Land Rover ideas for Jeeps

Jurfie

Adventurer
I still get both Land Rover magazines every month so as I find things in new issues that I think might be interesting for Jeeps I'll post them but I'm done going through my back issues :). Well, maybe if I get caught in a weak moment I'll post more from the back issues, there are a lot of camper conversion ideas in the magazines that I haven't covered here.
Well, we certainly appreciate you posting up those older articles and ideas! I just wanted to make sure you didn't think you were talking into the abyss...even though we might not reply to every post, it certainly gets the creative juices flowing and sparks innovative ideas.

Here's hoping you have some weak moments...maybe keep a stack next to the commode to peruse while you're otherwise occupied? 🚽;)

I'm thinking of starting a new thread - I've spent a lot of time in India over the past 20 years and I've collected quite a few photos of the various Mahindra jeep models made over there. There's a fascinating range of body styles there that I wish we could have over here. There aren't too many overlanding/mod ideas in those photos, but the jeeps themselves are fascinating. If people think Mahindra means Roxor, that's only a tiny fraction of the interesting models you'll find over there, so if you folks think a thread like that would be interesting (and not too far off-topic for this forum) I'll consider starting a thread to let my many photos see the light of day.
My comment above still applies. I don't think ingenuity and possible solutions are limited to Jeepers and Land Roverererers; I'm sure owners of Mahindra products have some neat ideas that could carry over to Jeeps. I know that I love the aluminum boxes you've posted before, as a start. How do they compare to some of the other options available on the market? Perhaps some custom-sized to fit the Jeep dimensions would be fun if someone could find a builder in India to partner with.
 

rolando

Observer
That's because 'the Jeep community' seems to be only interested in completely removing the spare and adding an 8" lift and 37"s. I haven't figured out this logic yet.

I like the idea.
I am driving a Jeep (my third FWIW) and like these ideas as well. Isn't the goal of overlanding to "go places" (to quote that other brand ;-)), and therefore any idea that makes that possible is a good one?
 

jscherb

Expedition Leader
We all should be wearing masks these days and in a recent issue Land Rover Magazine is offering one for Land Rover enthusiasts:



That item reminded me that Land Rover Owner magazine often offers premiums along with subscriptions although most don't apply to subscribers on the U.S. due to the cost of shipping. One premium that was offered several times to subscribers over here are these neck gaiters - after seeing the item above in the most recent issue of Land Rover Magazine, I remembered getting these, so I got them out for this selfie:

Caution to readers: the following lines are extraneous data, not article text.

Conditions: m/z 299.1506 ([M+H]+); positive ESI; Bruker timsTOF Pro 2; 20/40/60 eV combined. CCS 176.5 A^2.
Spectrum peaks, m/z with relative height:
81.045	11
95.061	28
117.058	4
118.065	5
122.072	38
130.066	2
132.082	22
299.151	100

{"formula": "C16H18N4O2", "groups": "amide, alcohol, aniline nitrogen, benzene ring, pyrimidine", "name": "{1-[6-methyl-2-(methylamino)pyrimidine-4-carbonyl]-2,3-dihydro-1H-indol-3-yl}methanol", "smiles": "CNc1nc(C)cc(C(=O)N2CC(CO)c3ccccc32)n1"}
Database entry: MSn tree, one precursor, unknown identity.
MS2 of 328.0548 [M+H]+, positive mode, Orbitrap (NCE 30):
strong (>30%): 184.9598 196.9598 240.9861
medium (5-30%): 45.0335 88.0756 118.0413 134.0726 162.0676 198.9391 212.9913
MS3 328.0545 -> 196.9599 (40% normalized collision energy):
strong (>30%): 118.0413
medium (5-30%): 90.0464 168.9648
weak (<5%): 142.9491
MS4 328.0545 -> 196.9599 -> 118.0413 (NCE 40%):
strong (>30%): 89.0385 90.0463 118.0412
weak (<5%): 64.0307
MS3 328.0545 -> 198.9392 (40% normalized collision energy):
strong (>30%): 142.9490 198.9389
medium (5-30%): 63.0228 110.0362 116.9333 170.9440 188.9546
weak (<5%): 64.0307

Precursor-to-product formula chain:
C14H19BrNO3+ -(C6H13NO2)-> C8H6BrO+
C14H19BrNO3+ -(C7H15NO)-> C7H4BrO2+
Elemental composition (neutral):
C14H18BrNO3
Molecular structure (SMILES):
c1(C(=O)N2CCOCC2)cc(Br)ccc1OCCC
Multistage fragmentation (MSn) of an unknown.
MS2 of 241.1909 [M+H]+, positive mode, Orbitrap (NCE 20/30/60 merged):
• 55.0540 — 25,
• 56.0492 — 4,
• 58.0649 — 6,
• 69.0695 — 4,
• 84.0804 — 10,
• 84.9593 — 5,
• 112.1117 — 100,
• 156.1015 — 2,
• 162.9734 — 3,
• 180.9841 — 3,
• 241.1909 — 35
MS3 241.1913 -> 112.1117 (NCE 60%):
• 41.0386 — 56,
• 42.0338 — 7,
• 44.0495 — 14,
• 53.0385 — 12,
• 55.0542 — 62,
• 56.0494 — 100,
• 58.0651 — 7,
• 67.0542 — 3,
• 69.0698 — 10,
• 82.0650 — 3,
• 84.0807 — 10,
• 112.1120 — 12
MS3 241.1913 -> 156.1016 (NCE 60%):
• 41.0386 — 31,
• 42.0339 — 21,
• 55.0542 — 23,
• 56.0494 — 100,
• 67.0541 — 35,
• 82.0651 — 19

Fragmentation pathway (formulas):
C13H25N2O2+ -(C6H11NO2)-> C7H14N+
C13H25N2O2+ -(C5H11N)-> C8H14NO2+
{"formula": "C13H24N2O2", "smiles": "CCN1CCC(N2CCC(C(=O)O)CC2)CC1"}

I've been sewing my own N95 masks since the beginning of the pandemic. So far I've made them with fabric scraps I have on hand but the other day I found a source of Jeep fabric that would make cool masks. I did a few simulations of what the masks might look like...



I plan to order some of these fabrics for the next set of N95 masks I sew.
 

pith helmet

Well-known member
Great ideas, as always. Love this thread and your builds. I was recently looking at the posts where you were building an extension for the rack on your TJ.
Do you mind sharing a little info on your welding set up? I would assume you are using MIG with gas to get such clean welds on light material. I am currently still fighting with my old stick welder, blowing holes in the light stuff. Thanks for all the inspiration!
 

jscherb

Expedition Leader
Great ideas, as always. Love this thread and your builds. I was recently looking at the posts where you were building an extension for the rack on your TJ.
Do you mind sharing a little info on your welding set up? I would assume you are using MIG with gas to get such clean welds on light material. I am currently still fighting with my old stick welder, blowing holes in the light stuff. Thanks for all the inspiration!
Thank you.

I've got a Hobart Handler 180 MIG welder. It's got settings from very low power for welding sheet metal up to 180 amps for welding things like Jeep frames and I always use gas with it. I bought it in 2008 to lengthen the frame for my Wrangler pickup project, taught myself to weld by making a bending brake to do some of the sheet metal work for the truck, and the second welding project was the frame.



My first project: a sheet metal bending brake. I still use it all the time 10 years later:



My second project: lengthening an LJ frame 22" for my Wrangler pickup project:



The pickup is still a daily driver and now has about 80,000 miles on it as a pickup, so I guess the welds are ok :).

Since then I've done more welding projects than I can remember.
 

pith helmet

Well-known member
Thanks! Yes, I’d say those frame welds are well tested.
I have been eyeballing the Hobart 140. Never used MIG so have been a little trepidatious. Will make the leap soon I think. Thank you for the information!
 

jscherb

Expedition Leader
Getting new issues in the mail from the U.K is very slow these days, I assume partly because of the pandemic but some new issues have arrived and I've got a few interesting things to post from them.